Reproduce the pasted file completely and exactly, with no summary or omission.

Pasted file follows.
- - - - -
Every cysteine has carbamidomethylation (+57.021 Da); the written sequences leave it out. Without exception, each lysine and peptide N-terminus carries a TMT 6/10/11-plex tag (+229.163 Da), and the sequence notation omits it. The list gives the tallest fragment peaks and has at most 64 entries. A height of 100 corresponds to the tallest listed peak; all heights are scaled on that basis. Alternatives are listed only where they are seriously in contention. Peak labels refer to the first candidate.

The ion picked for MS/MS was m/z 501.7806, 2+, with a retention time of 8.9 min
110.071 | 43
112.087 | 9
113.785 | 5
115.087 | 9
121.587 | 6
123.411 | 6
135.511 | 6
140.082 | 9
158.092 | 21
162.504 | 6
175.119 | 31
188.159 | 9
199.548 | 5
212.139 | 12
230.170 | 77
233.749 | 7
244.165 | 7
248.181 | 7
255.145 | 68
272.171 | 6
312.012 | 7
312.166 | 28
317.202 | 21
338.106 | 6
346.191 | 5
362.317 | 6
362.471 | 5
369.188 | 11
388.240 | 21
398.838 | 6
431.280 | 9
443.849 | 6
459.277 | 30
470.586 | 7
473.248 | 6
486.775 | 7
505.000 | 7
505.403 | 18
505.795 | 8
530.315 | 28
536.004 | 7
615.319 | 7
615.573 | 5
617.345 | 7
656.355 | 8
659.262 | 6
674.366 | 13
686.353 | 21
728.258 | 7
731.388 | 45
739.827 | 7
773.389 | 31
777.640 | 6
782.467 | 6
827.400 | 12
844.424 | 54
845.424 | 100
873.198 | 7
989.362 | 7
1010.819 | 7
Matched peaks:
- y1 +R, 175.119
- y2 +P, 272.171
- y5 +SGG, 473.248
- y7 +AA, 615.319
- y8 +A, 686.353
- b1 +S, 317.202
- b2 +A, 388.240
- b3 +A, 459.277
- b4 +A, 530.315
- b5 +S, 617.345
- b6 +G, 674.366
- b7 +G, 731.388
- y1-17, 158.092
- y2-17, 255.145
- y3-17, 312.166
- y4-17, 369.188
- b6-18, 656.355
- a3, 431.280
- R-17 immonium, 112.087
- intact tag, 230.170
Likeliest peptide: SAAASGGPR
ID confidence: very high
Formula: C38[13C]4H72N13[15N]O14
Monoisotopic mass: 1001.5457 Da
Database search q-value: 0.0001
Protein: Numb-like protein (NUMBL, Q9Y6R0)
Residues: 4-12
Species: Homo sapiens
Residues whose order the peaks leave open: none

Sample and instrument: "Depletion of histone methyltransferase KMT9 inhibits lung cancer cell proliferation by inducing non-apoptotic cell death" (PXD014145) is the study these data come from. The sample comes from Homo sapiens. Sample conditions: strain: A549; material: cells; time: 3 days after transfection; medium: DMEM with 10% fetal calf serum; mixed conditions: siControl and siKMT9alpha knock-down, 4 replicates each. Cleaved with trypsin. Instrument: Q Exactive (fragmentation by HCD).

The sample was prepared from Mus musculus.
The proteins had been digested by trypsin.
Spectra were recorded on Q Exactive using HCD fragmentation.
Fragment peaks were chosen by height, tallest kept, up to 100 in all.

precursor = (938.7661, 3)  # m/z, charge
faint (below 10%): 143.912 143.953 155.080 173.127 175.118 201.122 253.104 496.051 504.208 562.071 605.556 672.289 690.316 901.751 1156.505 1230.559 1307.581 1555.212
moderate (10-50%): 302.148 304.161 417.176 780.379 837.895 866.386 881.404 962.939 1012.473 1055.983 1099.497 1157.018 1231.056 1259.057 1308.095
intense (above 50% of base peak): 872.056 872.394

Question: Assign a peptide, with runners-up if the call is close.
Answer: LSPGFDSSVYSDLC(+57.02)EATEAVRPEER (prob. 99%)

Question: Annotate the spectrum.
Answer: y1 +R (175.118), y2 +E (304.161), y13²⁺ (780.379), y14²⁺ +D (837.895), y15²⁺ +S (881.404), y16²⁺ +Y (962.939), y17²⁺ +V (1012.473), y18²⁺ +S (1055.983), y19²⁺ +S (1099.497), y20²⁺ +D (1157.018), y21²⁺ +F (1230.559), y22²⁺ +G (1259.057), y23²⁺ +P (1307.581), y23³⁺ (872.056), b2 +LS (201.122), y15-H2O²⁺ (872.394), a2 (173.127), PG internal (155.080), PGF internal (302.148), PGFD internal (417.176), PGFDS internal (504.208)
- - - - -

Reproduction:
Every cysteine has carbamidomethylation (+57.021 Da); the written sequences leave it out. Without exception, each lysine and peptide N-terminus carries a TMT 6/10/11-plex tag (+229.163 Da), and the sequence notation omits it. The list gives the tallest fragment peaks and has at most 64 entries. A height of 100 corresponds to the tallest listed peak; all heights are scaled on that basis. Alternatives are listed only where they are seriously in contention. Peak labels refer to the first candidate.

The ion picked for MS/MS was m/z 501.7806, 2+, with a retention time of 8.9 min
110.071 | 43
112.087 | 9
113.785 | 5
115.087 | 9
121.587 | 6
123.411 | 6
135.511 | 6
140.082 | 9
158.092 | 21
162.504 | 6
175.119 | 31
188.159 | 9
199.548 | 5
212.139 | 12
230.170 | 77
233.749 | 7
244.165 | 7
248.181 | 7
255.145 | 68
272.171 | 6
312.012 | 7
312.166 | 28
317.202 | 21
338.106 | 6
346.191 | 5
362.317 | 6
362.471 | 5
369.188 | 11
388.240 | 21
398.838 | 6
431.280 | 9
443.849 | 6
459.277 | 30
470.586 | 7
473.248 | 6
486.775 | 7
505.000 | 7
505.403 | 18
505.795 | 8
530.315 | 28
536.004 | 7
615.319 | 7
615.573 | 5
617.345 | 7
656.355 | 8
659.262 | 6
674.366 | 13
686.353 | 21
728.258 | 7
731.388 | 45
739.827 | 7
773.389 | 31
777.640 | 6
782.467 | 6
827.400 | 12
844.424 | 54
845.424 | 100
873.198 | 7
989.362 | 7
1010.819 | 7
Matched peaks:
- y1 +R, 175.119
- y2 +P, 272.171
- y5 +SGG, 473.248
- y7 +AA, 615.319
- y8 +A, 686.353
- b1 +S, 317.202
- b2 +A, 388.240
- b3 +A, 459.277
- b4 +A, 530.315
- b5 +S, 617.345
- b6 +G, 674.366
- b7 +G, 731.388
- y1-17, 158.092
- y2-17, 255.145
- y3-17, 312.166
- y4-17, 369.188
- b6-18, 656.355
- a3, 431.280
- R-17 immonium, 112.087
- intact tag, 230.170
Likeliest peptide: SAAASGGPR
ID confidence: very high
Formula: C38[13C]4H72N13[15N]O14
Monoisotopic mass: 1001.5457 Da
Database search q-value: 0.0001
Protein: Numb-like protein (NUMBL, Q9Y6R0)
Residues: 4-12
Species: Homo sapiens
Residues whose order the peaks leave open: none

Sample and instrument: "Depletion of histone methyltransferase KMT9 inhibits lung cancer cell proliferation by inducing non-apoptotic cell death" (PXD014145) is the study these data come from. The sample comes from Homo sapiens. Sample conditions: strain: A549; material: cells; time: 3 days after transfection; medium: DMEM with 10% fetal calf serum; mixed conditions: siControl and siKMT9alpha knock-down, 4 replicates each. Cleaved with trypsin. Instrument: Q Exactive (fragmentation by HCD).

The sample was prepared from Mus musculus.
The proteins had been digested by trypsin.
Spectra were recorded on Q Exactive using HCD fragmentation.
Fragment peaks were chosen by height, tallest kept, up to 100 in all.

precursor = (938.7661, 3)  # m/z, charge
faint (below 10%): 143.912 143.953 155.080 173.127 175.118 201.122 253.104 496.051 504.208 562.071 605.556 672.289 690.316 901.751 1156.505 1230.559 1307.581 1555.212
moderate (10-50%): 302.148 304.161 417.176 780.379 837.895 866.386 881.404 962.939 1012.473 1055.983 1099.497 1157.018 1231.056 1259.057 1308.095
intense (above 50% of base peak): 872.056 872.394

Question: Assign a peptide, with runners-up if the call is close.
Answer: LSPGFDSSVYSDLC(+57.02)EATEAVRPEER (prob. 99%)

Question: Annotate the spectrum.
Answer: y1 +R (175.118), y2 +E (304.161), y13²⁺ (780.379), y14²⁺ +D (837.895), y15²⁺ +S (881.404), y16²⁺ +Y (962.939), y17²⁺ +V (1012.473), y18²⁺ +S (1055.983), y19²⁺ +S (1099.497), y20²⁺ +D (1157.018), y21²⁺ +F (1230.559), y22²⁺ +G (1259.057), y23²⁺ +P (1307.581), y23³⁺ (872.056), b2 +LS (201.122), y15-H2O²⁺ (872.394), a2 (173.127), PG internal (155.080), PGF internal (302.148), PGFD internal (417.176), PGFDS internal (504.208)